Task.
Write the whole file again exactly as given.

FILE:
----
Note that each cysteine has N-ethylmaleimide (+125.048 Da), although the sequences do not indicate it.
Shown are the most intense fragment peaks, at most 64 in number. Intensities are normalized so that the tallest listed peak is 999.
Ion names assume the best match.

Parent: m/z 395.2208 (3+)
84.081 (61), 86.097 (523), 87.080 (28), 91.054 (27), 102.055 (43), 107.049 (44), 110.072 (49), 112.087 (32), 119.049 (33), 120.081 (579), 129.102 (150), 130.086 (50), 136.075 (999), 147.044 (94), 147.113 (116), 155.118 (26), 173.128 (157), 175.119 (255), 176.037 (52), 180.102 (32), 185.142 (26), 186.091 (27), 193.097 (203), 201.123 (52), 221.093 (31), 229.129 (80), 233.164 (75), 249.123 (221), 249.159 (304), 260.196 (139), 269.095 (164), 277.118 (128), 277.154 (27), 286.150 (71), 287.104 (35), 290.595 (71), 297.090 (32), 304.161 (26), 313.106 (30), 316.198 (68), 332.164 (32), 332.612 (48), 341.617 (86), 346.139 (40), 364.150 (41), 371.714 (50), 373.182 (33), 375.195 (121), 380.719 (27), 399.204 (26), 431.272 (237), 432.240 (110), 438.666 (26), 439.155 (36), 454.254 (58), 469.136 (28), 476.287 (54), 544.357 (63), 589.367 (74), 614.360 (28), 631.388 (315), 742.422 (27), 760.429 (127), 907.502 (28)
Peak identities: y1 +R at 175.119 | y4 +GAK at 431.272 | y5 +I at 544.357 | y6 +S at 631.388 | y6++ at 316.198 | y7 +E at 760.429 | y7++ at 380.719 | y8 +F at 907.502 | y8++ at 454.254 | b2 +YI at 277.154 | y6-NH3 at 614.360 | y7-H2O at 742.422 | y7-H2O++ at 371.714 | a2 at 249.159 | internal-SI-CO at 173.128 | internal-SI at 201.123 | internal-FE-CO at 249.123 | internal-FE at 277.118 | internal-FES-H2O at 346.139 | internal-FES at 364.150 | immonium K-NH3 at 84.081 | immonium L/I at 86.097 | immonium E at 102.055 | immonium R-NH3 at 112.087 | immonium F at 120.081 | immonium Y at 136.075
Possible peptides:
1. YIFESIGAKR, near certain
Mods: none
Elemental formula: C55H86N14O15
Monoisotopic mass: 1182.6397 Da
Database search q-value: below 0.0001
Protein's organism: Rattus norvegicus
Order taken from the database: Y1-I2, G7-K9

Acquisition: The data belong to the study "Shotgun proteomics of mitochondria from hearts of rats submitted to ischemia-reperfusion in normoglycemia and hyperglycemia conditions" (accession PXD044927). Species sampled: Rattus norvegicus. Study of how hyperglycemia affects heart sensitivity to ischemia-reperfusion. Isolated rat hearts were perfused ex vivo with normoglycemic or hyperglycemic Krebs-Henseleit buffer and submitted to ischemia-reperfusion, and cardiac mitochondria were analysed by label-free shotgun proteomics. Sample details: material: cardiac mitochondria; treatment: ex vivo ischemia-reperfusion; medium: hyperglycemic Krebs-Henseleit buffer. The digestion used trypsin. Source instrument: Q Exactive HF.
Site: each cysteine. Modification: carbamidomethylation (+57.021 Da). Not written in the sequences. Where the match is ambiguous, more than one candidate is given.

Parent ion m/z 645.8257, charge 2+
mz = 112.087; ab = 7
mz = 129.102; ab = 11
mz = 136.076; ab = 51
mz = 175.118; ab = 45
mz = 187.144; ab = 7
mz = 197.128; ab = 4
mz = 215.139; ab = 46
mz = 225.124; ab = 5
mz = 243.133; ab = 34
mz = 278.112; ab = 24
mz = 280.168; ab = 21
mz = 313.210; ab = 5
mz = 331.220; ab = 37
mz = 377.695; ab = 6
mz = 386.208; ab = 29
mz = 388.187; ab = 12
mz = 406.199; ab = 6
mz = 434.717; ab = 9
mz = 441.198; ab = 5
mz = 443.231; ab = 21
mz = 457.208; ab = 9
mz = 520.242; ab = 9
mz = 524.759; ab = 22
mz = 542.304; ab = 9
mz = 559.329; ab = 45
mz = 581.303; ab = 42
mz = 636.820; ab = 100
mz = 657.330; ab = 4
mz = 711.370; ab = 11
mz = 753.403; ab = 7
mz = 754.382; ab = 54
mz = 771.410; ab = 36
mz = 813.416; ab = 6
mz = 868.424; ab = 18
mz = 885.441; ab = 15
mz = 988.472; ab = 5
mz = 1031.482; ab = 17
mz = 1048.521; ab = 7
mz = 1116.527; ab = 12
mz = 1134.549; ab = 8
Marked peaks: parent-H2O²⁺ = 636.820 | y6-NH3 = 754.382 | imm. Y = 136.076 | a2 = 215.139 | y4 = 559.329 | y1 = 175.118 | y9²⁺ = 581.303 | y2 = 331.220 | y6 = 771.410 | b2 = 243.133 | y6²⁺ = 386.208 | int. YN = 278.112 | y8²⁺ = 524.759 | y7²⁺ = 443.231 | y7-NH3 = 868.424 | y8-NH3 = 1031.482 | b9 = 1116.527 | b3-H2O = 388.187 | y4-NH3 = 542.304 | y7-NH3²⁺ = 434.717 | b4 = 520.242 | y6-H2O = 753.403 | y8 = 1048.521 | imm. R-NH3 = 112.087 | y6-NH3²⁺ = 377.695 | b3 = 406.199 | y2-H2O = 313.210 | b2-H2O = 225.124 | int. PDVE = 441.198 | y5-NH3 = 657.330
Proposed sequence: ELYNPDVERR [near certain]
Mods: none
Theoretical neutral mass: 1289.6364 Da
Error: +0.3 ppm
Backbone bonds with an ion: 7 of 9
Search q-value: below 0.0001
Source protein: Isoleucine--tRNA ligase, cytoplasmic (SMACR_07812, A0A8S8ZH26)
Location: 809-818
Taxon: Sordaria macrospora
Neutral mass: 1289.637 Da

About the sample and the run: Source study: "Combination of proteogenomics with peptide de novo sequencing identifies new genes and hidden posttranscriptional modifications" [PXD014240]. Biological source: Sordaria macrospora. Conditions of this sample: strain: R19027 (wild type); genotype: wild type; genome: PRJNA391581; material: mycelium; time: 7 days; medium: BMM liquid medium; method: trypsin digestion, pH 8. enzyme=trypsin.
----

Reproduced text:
Note that each cysteine has N-ethylmaleimide (+125.048 Da), although the sequences do not indicate it.
Shown are the most intense fragment peaks, at most 64 in number. Intensities are normalized so that the tallest listed peak is 999.
Ion names assume the best match.

Parent: m/z 395.2208 (3+)
84.081 (61), 86.097 (523), 87.080 (28), 91.054 (27), 102.055 (43), 107.049 (44), 110.072 (49), 112.087 (32), 119.049 (33), 120.081 (579), 129.102 (150), 130.086 (50), 136.075 (999), 147.044 (94), 147.113 (116), 155.118 (26), 173.128 (157), 175.119 (255), 176.037 (52), 180.102 (32), 185.142 (26), 186.091 (27), 193.097 (203), 201.123 (52), 221.093 (31), 229.129 (80), 233.164 (75), 249.123 (221), 249.159 (304), 260.196 (139), 269.095 (164), 277.118 (128), 277.154 (27), 286.150 (71), 287.104 (35), 290.595 (71), 297.090 (32), 304.161 (26), 313.106 (30), 316.198 (68), 332.164 (32), 332.612 (48), 341.617 (86), 346.139 (40), 364.150 (41), 371.714 (50), 373.182 (33), 375.195 (121), 380.719 (27), 399.204 (26), 431.272 (237), 432.240 (110), 438.666 (26), 439.155 (36), 454.254 (58), 469.136 (28), 476.287 (54), 544.357 (63), 589.367 (74), 614.360 (28), 631.388 (315), 742.422 (27), 760.429 (127), 907.502 (28)
Peak identities: y1 +R at 175.119 | y4 +GAK at 431.272 | y5 +I at 544.357 | y6 +S at 631.388 | y6++ at 316.198 | y7 +E at 760.429 | y7++ at 380.719 | y8 +F at 907.502 | y8++ at 454.254 | b2 +YI at 277.154 | y6-NH3 at 614.360 | y7-H2O at 742.422 | y7-H2O++ at 371.714 | a2 at 249.159 | internal-SI-CO at 173.128 | internal-SI at 201.123 | internal-FE-CO at 249.123 | internal-FE at 277.118 | internal-FES-H2O at 346.139 | internal-FES at 364.150 | immonium K-NH3 at 84.081 | immonium L/I at 86.097 | immonium E at 102.055 | immonium R-NH3 at 112.087 | immonium F at 120.081 | immonium Y at 136.075
Possible peptides:
1. YIFESIGAKR, near certain
Mods: none
Elemental formula: C55H86N14O15
Monoisotopic mass: 1182.6397 Da
Database search q-value: below 0.0001
Protein's organism: Rattus norvegicus
Order taken from the database: Y1-I2, G7-K9

Acquisition: The data belong to the study "Shotgun proteomics of mitochondria from hearts of rats submitted to ischemia-reperfusion in normoglycemia and hyperglycemia conditions" (accession PXD044927). Species sampled: Rattus norvegicus. Study of how hyperglycemia affects heart sensitivity to ischemia-reperfusion. Isolated rat hearts were perfused ex vivo with normoglycemic or hyperglycemic Krebs-Henseleit buffer and submitted to ischemia-reperfusion, and cardiac mitochondria were analysed by label-free shotgun proteomics. Sample details: material: cardiac mitochondria; treatment: ex vivo ischemia-reperfusion; medium: hyperglycemic Krebs-Henseleit buffer. The digestion used trypsin. Source instrument: Q Exactive HF.
Site: each cysteine. Modification: carbamidomethylation (+57.021 Da). Not written in the sequences. Where the match is ambiguous, more than one candidate is given.

Parent ion m/z 645.8257, charge 2+
mz = 112.087; ab = 7
mz = 129.102; ab = 11
mz = 136.076; ab = 51
mz = 175.118; ab = 45
mz = 187.144; ab = 7
mz = 197.128; ab = 4
mz = 215.139; ab = 46
mz = 225.124; ab = 5
mz = 243.133; ab = 34
mz = 278.112; ab = 24
mz = 280.168; ab = 21
mz = 313.210; ab = 5
mz = 331.220; ab = 37
mz = 377.695; ab = 6
mz = 386.208; ab = 29
mz = 388.187; ab = 12
mz = 406.199; ab = 6
mz = 434.717; ab = 9
mz = 441.198; ab = 5
mz = 443.231; ab = 21
mz = 457.208; ab = 9
mz = 520.242; ab = 9
mz = 524.759; ab = 22
mz = 542.304; ab = 9
mz = 559.329; ab = 45
mz = 581.303; ab = 42
mz = 636.820; ab = 100
mz = 657.330; ab = 4
mz = 711.370; ab = 11
mz = 753.403; ab = 7
mz = 754.382; ab = 54
mz = 771.410; ab = 36
mz = 813.416; ab = 6
mz = 868.424; ab = 18
mz = 885.441; ab = 15
mz = 988.472; ab = 5
mz = 1031.482; ab = 17
mz = 1048.521; ab = 7
mz = 1116.527; ab = 12
mz = 1134.549; ab = 8
Marked peaks: parent-H2O²⁺ = 636.820 | y6-NH3 = 754.382 | imm. Y = 136.076 | a2 = 215.139 | y4 = 559.329 | y1 = 175.118 | y9²⁺ = 581.303 | y2 = 331.220 | y6 = 771.410 | b2 = 243.133 | y6²⁺ = 386.208 | int. YN = 278.112 | y8²⁺ = 524.759 | y7²⁺ = 443.231 | y7-NH3 = 868.424 | y8-NH3 = 1031.482 | b9 = 1116.527 | b3-H2O = 388.187 | y4-NH3 = 542.304 | y7-NH3²⁺ = 434.717 | b4 = 520.242 | y6-H2O = 753.403 | y8 = 1048.521 | imm. R-NH3 = 112.087 | y6-NH3²⁺ = 377.695 | b3 = 406.199 | y2-H2O = 313.210 | b2-H2O = 225.124 | int. PDVE = 441.198 | y5-NH3 = 657.330
Proposed sequence: ELYNPDVERR [near certain]
Mods: none
Theoretical neutral mass: 1289.6364 Da
Error: +0.3 ppm
Backbone bonds with an ion: 7 of 9
Search q-value: below 0.0001
Source protein: Isoleucine--tRNA ligase, cytoplasmic (SMACR_07812, A0A8S8ZH26)
Location: 809-818
Taxon: Sordaria macrospora
Neutral mass: 1289.637 Da

About the sample and the run: Source study: "Combination of proteogenomics with peptide de novo sequencing identifies new genes and hidden posttranscriptional modifications" [PXD014240]. Biological source: Sordaria macrospora. Conditions of this sample: strain: R19027 (wild type); genotype: wild type; genome: PRJNA391581; material: mycelium; time: 7 days; medium: BMM liquid medium; method: trypsin digestion, pH 8. enzyme=trypsin.